The kids wanted to go to the park after that viewing, but I was sick with indecision. Instead of going to the park, we drove home, but when Yoko said she would take them alone, I felt guilty and went round and drove back amidst cheers of the children behind me. We all got out and as we walked up the path, Yoko and I fell into silence without discussing this last house or the loft conversion. The numbers sound so much different in Japanese — when you say them, you find yourself thinking in yen, not pounds, and it sounds like it should be substantially more. You feel the need to add zeros. The girls went on to the playground to make snowmen and have a snowball fight. I hung back and stood around like I do, awkwardly, my hands in my pockets because I had forgotten my gloves. I stood in the cold for a few minutes, then excused myself, giving the car key to Yoko and walking home alone — I was cold and needed to think.

The house on Victoria Road also grows becomes increasingly less perfect as we consider it. Holding instant coffee and talking to a man in the church hall after the service, we discuss post codes and damp and the weather. I use the code ‘two zero five’ to describe the Court End Road house we saw with the cribs and he winces —yes, it has become expensive now, remarkably so. Another man appears with a coffee cup and story of a church member waiting to have part of his lung removed. It’s been cold, hasn’t it.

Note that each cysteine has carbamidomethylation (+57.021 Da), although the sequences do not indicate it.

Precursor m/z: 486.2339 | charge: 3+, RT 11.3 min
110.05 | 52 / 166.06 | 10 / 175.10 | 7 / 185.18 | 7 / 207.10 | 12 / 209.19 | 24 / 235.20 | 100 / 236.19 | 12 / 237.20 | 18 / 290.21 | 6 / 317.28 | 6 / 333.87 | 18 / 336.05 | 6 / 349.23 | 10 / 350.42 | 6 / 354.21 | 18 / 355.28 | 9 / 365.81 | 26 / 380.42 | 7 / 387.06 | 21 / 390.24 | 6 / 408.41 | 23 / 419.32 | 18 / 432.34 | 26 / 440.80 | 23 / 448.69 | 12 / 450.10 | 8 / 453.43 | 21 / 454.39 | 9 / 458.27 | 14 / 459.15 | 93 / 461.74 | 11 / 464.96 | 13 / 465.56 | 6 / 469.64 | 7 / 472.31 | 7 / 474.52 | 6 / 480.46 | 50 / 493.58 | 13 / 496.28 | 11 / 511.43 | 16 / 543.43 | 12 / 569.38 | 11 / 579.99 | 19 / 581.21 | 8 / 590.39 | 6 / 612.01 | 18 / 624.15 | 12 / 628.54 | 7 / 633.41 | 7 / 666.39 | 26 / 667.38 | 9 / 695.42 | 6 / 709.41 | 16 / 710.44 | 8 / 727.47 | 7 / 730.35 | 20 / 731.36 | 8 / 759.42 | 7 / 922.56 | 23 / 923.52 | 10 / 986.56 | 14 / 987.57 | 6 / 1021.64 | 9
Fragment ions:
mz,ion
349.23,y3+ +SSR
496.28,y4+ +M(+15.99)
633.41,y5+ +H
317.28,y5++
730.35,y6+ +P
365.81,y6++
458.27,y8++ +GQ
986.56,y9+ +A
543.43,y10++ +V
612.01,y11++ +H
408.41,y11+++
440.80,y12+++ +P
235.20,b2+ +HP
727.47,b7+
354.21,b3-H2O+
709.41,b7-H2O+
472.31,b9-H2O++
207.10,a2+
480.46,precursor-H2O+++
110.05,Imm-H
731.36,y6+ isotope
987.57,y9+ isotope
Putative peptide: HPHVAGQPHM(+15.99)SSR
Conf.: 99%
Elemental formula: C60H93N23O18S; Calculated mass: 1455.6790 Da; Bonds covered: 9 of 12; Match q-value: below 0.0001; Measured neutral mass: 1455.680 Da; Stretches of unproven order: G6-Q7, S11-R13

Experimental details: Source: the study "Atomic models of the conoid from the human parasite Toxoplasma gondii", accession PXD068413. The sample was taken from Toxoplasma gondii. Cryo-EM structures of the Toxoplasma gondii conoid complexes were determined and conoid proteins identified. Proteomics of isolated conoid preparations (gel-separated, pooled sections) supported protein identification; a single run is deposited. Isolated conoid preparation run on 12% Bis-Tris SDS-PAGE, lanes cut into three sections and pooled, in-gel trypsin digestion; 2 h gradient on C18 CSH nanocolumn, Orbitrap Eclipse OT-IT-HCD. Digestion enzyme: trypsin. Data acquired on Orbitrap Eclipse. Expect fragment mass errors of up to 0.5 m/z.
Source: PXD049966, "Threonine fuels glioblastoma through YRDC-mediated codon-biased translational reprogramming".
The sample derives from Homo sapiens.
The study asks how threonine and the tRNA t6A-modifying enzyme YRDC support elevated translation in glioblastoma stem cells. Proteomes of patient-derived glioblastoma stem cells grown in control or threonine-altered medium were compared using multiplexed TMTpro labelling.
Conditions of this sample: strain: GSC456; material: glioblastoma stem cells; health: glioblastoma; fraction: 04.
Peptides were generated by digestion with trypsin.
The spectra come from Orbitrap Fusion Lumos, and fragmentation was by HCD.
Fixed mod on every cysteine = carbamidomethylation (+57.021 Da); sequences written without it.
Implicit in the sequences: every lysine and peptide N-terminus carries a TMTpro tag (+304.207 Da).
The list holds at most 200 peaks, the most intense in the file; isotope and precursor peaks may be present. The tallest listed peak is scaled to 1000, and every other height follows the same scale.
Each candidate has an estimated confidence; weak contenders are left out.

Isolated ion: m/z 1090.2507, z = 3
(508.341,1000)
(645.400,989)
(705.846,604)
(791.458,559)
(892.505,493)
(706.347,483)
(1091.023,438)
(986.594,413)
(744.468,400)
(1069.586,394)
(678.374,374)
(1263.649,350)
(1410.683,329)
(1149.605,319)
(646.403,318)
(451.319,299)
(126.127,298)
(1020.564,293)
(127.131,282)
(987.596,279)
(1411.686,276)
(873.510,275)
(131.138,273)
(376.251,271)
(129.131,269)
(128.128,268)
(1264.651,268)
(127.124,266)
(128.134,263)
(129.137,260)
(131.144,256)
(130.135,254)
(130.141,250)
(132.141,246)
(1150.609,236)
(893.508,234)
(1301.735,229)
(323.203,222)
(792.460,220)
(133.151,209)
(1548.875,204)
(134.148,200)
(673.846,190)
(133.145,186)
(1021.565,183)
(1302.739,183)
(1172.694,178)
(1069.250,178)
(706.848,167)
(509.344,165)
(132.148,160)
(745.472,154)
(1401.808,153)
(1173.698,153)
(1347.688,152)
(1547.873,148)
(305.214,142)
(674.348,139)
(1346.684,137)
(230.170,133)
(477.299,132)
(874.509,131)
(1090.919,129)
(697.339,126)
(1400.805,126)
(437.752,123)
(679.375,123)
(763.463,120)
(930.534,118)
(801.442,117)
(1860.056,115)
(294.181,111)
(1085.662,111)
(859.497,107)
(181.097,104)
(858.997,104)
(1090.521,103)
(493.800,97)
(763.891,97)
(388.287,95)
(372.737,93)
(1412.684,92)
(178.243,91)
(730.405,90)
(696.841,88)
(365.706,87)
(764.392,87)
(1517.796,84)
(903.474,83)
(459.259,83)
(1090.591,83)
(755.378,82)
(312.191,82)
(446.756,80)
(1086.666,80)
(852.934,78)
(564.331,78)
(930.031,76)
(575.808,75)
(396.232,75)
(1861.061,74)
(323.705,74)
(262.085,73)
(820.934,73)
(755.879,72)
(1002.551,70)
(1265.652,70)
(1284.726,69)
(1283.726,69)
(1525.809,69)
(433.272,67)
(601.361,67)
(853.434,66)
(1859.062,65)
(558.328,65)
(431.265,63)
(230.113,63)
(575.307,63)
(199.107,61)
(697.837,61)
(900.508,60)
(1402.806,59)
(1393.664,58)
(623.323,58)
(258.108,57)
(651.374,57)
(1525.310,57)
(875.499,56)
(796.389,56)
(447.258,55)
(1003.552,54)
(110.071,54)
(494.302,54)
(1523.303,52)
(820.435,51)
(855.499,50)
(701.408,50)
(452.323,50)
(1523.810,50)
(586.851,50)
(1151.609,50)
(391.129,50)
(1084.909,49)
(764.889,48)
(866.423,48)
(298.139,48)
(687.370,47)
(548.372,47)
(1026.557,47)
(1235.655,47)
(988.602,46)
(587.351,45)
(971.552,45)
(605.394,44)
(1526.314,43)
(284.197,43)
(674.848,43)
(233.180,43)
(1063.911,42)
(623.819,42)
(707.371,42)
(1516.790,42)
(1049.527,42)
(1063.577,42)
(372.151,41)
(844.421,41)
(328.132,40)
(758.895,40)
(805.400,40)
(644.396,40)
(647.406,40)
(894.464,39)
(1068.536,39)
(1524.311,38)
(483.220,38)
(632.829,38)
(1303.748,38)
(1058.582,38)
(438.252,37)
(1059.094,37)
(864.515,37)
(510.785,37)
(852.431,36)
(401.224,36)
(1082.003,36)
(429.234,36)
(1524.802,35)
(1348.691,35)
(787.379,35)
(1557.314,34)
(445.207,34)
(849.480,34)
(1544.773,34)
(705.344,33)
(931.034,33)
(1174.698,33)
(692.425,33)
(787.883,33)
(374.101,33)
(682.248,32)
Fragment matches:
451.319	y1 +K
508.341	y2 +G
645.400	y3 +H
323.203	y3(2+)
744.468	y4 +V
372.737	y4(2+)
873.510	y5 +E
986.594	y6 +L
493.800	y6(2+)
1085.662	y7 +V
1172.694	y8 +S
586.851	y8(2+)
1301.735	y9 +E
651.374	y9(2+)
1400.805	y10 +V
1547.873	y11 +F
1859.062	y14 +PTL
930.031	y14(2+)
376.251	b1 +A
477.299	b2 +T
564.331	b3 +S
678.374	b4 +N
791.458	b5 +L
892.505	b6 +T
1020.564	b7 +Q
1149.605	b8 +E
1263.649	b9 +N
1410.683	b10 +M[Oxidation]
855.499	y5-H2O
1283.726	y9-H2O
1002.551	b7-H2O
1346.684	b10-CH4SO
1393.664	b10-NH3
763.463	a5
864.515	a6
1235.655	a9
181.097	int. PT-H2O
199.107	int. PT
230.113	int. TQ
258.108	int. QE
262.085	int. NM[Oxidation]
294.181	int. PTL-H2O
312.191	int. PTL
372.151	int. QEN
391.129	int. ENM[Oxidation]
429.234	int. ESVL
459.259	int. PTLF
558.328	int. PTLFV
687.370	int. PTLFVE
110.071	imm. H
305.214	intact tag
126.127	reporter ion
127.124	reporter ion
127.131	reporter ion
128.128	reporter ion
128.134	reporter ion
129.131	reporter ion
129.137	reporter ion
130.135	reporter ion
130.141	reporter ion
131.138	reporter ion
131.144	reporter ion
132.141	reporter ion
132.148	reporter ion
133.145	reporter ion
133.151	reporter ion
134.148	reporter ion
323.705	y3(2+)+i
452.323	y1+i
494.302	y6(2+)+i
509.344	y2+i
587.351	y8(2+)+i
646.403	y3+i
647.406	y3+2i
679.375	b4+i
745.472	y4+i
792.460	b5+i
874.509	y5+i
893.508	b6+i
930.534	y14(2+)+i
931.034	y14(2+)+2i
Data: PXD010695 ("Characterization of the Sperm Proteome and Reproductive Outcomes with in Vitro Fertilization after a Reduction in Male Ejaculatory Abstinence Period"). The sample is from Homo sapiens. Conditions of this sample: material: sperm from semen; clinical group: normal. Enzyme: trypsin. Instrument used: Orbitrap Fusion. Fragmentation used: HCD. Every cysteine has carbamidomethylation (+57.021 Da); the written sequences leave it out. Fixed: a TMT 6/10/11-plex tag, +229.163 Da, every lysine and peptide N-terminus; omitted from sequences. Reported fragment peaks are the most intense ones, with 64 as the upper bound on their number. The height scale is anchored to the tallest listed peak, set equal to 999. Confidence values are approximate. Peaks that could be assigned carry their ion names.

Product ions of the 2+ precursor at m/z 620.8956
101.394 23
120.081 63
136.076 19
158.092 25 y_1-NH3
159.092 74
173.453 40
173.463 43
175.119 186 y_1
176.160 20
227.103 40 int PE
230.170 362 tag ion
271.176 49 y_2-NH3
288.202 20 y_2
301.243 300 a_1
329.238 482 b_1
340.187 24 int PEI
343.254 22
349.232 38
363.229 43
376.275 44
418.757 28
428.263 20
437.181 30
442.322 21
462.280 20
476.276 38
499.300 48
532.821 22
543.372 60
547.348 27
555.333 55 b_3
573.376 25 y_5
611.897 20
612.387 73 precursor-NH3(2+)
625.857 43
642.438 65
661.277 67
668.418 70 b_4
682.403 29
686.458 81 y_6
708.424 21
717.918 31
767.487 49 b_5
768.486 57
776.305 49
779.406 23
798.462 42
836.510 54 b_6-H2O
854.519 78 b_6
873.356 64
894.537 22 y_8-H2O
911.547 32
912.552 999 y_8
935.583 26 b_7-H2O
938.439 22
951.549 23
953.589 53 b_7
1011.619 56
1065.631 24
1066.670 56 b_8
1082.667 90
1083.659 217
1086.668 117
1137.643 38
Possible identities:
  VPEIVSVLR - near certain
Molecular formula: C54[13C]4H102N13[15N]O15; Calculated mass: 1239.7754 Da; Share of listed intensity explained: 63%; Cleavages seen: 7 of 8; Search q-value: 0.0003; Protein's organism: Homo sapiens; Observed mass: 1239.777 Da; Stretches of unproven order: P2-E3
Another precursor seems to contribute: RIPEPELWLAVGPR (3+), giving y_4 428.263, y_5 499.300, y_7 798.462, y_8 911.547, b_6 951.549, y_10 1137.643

I suppose you just have to wait. Having smoked the last of my Christmas tobacco, I have no reason to go for a walk at night and escape the house. There’s no reason to tell the truth about how I feel when Yoko glances across the room or church sanctuary, looking for some comfort, some answer about something. I don’t have any answers, I want to say — I got the money over from the States and I have to go to work on again on Monday. What more can I do. I’m starting a midlife crisis, I fantasising. I’m wondering about the future. I’m going for a walk. I’ll be back eventually, don’t worry. I’ll bring the car around.

12 February 2017

Silence

IMG_2499.jpg

Somewhere outside of Susenji, the neighbourhood on the edge of Fukuoka where I first lived in Japan, there was a beach that I found one afternoon when I went looking for the ocean. On one end, there was a grove of pines and a shrine — a red gate opening out into the water. And on the other, there was a small mountain. I would park my bike and walk up and down it, or stop sometimes to study Chinese characters and try to pray, my back against a concrete wall. There was the water in front of me. If I swam out, I thought, I would eventually make landfall in the States. It was silent — I would pray and look out into the distance before giving up and going home.